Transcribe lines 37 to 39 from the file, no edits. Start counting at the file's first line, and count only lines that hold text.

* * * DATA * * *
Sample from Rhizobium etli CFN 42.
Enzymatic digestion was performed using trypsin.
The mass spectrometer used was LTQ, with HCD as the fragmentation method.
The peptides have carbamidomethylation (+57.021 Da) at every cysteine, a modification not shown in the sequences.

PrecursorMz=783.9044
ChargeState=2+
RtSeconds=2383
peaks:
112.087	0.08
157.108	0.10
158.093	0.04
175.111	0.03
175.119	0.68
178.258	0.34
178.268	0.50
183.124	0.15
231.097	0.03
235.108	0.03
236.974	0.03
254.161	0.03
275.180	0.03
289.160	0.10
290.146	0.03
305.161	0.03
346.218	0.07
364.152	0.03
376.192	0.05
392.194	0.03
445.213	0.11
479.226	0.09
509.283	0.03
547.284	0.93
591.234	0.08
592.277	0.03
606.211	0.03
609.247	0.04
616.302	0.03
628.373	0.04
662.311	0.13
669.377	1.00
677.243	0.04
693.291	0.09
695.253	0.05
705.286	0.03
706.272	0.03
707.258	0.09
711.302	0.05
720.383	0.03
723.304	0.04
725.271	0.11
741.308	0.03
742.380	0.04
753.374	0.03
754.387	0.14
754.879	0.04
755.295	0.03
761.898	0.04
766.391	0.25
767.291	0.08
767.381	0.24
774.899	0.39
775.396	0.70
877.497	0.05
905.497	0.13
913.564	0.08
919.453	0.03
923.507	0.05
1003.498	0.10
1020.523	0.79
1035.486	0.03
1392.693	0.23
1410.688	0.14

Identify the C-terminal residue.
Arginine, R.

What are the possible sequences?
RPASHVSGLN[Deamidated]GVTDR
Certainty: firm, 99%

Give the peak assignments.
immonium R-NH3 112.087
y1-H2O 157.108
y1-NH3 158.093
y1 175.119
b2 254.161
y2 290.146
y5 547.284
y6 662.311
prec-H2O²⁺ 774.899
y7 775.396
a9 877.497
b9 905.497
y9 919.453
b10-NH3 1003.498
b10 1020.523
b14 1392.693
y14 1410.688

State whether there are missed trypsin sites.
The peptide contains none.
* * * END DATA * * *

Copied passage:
616.302	0.03
628.373	0.04
662.311	0.13